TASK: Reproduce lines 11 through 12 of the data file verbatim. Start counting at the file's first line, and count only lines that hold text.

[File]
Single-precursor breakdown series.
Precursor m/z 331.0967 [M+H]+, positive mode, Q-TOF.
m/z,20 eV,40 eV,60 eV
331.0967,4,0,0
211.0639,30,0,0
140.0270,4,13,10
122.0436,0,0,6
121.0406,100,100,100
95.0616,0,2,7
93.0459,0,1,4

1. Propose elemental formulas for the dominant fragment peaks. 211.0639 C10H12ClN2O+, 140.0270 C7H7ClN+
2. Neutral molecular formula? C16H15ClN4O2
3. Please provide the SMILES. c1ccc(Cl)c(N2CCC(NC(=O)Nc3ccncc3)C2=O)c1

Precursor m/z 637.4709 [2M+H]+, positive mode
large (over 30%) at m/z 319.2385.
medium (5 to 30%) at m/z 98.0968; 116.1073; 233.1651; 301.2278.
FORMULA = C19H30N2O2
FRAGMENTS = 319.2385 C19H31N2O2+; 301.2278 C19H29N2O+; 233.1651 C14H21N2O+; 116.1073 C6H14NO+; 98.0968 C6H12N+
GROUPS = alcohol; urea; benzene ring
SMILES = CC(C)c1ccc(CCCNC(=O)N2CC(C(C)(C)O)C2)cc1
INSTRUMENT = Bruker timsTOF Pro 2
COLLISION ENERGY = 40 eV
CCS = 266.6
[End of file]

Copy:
1. Propose elemental formulas for the dominant fragment peaks. 211.0639 C10H12ClN2O+, 140.0270 C7H7ClN+
2. Neutral molecular formula? C16H15ClN4O2